State Can't Be Oblivious: What Supreme Court Said On Rohingya Refugees

Don't deport Rohingya refugees human rights must be kept in mind says Supreme Court

Don't deport Rohingya refugees human rights must be kept in mind says Supreme Court

It allowed the petitioners to approach it in case of any contingency. While posting the matter for further hearing on November 21, the court categorically stated that no Rohingyas refugee should be deported until the next date of hearing in the case. It is not an ordinary case.

Therefore in the hearing of the matter, the court urged to make a balance between both the conditions that is the Human Rights and National Security. The issue involves human rights of many'.

As per the information, the plea has been filed by the two Rohingya Refugees namely, Mohammad Salimullah and Mohammad Shaqir.

It said that it was an issue of greater magnitude which needs to be heard at length and fixed November 21 as the next date of hearing.

During the brief hearing, the bench suggested to the Centre not to deport the Rohingya Muslim refugees, but Additional Solicitor General (ASG) Tushar Mehta requested that it should not be written in the order as anything coming on record will have an worldwide ramification.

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Both are riven by militancy, with Daesh gaining a foothold in Nangarhar and Paktia seen as a Haqqani stronghold. They were pictured holding their two young sons, who had been born while they were in captivity.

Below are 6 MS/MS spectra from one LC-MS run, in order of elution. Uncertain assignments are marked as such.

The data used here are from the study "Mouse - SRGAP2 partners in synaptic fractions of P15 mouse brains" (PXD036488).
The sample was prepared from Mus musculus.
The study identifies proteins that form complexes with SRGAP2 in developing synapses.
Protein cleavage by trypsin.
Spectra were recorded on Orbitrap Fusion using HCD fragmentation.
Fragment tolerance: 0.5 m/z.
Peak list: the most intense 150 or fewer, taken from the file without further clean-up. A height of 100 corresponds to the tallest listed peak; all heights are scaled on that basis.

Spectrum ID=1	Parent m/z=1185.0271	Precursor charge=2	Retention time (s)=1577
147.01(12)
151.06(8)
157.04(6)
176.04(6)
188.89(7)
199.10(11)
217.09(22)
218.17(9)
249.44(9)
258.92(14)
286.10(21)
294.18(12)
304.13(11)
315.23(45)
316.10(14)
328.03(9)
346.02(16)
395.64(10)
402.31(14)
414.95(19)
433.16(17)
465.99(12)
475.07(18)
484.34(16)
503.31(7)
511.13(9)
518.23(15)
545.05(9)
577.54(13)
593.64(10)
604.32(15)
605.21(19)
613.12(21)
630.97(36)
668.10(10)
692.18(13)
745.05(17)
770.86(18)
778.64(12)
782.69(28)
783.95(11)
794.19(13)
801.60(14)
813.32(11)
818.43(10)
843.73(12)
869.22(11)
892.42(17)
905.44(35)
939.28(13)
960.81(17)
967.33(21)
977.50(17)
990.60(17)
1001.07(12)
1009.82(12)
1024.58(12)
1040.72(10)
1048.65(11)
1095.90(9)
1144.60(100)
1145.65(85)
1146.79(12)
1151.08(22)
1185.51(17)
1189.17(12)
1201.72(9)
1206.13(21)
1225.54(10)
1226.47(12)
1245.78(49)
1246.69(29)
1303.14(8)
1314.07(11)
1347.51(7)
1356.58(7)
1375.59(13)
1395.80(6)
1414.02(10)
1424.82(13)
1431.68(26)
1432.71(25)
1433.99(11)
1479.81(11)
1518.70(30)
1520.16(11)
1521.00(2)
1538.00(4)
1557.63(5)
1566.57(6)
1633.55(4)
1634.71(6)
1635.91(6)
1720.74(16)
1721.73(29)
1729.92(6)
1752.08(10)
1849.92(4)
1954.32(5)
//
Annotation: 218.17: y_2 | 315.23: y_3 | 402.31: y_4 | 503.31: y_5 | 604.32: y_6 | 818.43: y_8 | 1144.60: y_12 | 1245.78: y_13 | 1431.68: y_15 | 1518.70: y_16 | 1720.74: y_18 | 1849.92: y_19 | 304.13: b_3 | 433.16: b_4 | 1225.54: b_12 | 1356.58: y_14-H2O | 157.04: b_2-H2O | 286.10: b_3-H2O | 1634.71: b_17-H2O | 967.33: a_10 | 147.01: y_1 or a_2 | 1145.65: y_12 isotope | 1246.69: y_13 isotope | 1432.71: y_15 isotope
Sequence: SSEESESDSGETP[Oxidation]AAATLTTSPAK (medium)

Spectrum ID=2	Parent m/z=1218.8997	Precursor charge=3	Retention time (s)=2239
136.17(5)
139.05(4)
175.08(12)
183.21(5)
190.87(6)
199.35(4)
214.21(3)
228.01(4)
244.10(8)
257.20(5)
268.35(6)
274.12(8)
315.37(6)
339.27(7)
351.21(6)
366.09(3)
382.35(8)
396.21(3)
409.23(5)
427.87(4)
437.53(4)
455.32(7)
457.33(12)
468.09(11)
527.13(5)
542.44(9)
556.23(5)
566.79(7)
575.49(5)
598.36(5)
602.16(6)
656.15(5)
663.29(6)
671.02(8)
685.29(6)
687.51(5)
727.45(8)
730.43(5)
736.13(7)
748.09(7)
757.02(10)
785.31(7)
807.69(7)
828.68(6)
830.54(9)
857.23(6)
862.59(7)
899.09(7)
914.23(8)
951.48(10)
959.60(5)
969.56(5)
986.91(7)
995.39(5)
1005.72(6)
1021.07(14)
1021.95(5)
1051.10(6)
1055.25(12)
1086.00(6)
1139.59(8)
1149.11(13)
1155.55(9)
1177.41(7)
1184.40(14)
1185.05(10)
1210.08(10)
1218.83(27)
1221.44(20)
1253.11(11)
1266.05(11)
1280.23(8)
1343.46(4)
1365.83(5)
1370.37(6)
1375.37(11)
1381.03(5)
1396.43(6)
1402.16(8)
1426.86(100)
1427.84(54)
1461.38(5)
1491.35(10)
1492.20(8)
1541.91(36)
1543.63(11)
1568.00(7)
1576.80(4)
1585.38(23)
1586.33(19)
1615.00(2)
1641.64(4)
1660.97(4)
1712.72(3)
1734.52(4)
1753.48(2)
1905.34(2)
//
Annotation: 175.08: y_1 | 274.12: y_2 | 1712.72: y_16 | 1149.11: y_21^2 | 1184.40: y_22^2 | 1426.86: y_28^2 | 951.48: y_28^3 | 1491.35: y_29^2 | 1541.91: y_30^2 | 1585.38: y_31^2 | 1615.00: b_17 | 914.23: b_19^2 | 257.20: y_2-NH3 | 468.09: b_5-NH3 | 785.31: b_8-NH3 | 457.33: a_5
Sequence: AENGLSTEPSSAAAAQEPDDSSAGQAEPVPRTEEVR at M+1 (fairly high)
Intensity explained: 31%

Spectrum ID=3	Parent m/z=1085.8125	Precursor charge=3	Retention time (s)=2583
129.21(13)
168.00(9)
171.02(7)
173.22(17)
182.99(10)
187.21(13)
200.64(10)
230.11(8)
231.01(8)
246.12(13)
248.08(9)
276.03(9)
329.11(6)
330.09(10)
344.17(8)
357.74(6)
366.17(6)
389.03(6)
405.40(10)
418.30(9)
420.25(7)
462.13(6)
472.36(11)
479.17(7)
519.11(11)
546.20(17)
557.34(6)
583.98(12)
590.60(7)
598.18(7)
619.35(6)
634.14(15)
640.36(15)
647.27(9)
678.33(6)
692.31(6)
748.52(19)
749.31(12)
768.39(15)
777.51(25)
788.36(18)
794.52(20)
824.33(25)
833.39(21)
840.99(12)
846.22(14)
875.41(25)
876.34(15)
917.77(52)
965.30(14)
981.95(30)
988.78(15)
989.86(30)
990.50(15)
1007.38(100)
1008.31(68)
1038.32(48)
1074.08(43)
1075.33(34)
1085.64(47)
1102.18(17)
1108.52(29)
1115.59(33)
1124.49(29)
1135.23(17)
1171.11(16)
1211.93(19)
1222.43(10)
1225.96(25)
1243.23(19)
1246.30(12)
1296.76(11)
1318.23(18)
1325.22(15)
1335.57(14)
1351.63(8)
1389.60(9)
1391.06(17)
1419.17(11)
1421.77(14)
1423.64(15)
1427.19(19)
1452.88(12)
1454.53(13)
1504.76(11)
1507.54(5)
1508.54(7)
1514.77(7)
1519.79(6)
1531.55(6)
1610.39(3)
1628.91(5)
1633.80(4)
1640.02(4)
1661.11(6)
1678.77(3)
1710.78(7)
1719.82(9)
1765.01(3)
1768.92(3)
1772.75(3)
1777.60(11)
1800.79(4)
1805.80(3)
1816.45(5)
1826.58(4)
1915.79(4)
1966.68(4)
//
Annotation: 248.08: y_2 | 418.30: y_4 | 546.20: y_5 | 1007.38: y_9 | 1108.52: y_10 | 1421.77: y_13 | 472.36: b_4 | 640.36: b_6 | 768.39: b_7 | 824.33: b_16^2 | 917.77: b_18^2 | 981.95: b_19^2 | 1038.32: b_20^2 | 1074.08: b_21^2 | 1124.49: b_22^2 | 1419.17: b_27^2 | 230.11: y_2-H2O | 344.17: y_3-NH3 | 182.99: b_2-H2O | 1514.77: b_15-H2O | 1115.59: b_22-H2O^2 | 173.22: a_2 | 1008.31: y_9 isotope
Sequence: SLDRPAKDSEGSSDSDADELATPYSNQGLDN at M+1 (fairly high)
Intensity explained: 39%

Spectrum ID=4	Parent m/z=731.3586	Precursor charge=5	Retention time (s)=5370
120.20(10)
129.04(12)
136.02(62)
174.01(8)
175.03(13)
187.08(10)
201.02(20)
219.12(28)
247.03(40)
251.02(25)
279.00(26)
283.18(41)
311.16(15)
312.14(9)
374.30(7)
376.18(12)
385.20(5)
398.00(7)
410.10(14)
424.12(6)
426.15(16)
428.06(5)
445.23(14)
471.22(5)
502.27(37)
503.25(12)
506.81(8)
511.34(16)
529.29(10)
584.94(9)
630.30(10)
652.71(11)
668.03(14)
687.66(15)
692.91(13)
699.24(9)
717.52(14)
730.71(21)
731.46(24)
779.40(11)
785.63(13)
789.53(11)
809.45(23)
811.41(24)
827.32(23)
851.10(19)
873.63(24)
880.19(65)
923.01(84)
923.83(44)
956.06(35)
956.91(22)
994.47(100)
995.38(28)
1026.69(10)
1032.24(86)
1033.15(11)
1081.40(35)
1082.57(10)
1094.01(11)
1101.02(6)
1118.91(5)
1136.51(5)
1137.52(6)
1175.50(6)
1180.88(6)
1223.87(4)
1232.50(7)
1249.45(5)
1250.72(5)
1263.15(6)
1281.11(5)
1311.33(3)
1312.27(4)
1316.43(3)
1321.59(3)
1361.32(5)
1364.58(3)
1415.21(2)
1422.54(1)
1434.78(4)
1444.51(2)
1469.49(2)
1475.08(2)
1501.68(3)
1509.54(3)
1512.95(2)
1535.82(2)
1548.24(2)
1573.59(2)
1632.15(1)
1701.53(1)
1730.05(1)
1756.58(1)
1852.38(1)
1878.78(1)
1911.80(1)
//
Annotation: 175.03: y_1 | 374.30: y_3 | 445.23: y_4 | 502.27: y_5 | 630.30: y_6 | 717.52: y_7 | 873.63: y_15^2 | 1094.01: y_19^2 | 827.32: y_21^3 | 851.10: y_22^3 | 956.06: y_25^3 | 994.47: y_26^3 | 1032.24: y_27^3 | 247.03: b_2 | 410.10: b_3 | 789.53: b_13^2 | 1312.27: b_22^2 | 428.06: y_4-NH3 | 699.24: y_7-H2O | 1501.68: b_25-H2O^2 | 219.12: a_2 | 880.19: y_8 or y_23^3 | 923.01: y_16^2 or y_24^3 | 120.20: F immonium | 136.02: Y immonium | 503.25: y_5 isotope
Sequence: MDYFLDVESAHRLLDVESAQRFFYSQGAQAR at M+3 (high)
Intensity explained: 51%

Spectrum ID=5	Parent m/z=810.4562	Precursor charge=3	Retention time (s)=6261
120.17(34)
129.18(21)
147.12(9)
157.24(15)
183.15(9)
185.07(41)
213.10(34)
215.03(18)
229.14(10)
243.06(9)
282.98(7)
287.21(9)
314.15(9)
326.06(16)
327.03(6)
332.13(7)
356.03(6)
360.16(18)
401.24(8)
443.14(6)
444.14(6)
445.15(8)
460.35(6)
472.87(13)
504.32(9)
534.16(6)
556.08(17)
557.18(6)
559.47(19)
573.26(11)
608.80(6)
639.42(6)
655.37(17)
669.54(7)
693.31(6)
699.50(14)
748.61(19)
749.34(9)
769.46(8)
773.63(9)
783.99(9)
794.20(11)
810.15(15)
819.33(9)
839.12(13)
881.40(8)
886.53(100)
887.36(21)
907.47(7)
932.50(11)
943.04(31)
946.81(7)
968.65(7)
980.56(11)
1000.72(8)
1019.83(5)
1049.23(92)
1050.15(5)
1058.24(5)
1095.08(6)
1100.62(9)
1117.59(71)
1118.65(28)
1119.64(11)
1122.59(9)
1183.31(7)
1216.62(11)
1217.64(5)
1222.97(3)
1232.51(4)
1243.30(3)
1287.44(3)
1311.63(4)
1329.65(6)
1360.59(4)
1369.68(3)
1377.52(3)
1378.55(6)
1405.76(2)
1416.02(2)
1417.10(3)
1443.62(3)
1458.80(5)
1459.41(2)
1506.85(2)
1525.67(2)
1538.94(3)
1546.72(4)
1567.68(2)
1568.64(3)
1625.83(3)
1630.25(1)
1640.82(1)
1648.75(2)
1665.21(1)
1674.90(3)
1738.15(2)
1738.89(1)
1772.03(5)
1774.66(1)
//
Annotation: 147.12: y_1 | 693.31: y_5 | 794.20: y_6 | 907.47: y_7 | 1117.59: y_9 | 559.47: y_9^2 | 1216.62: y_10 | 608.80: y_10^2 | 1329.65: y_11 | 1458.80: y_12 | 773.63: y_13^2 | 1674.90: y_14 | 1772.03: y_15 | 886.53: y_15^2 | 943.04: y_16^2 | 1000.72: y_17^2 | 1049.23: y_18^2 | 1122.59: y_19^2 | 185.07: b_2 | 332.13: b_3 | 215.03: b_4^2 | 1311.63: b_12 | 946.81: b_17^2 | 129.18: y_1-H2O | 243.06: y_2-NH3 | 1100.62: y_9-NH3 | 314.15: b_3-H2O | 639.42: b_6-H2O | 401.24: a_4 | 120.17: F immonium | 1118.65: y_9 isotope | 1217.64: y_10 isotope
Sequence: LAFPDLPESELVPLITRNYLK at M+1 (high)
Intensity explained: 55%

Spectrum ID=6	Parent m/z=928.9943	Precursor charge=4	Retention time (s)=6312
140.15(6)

The bench said the whole issue of Rohingya Muslims has to be looked at from various angles like national security, economic interest, labour interest and also the protection of children, women, sick and innocent persons.

Another Rohingya refugee then filed an affidavit in the Supreme Court denying the Indian government's claims that the Muslim community from Myanmar has terror links with Pakistan's Inter-Services Intelligence (ISI) and the Islamic State.

A group of 51 personalities from various fields have written an open letter to Prime Minister Narendra Modi opposing the deportation of Rohingyas arguing that the move would be against India's humanitarian principles and traditions as well as its obligations under worldwide law.

"India's stated policy position in global fora and as mentioned throughout in policy statements and notifications, has been to recognise the distinction between refugees who are forced out for their countries due to persecution and illegal migrants who come in search of economic prospects", he said. In July, the ministry had directed state governments to set up a task force at the district level to identify and deport illegally staying foreign nationals.

Many of Rohingya refugees, who had fled to India after the earlier spate of violence, are settled in Jammu, Hyderabad, Haryana, Uttar Pradesh, Delhi-NCR and Rajasthan.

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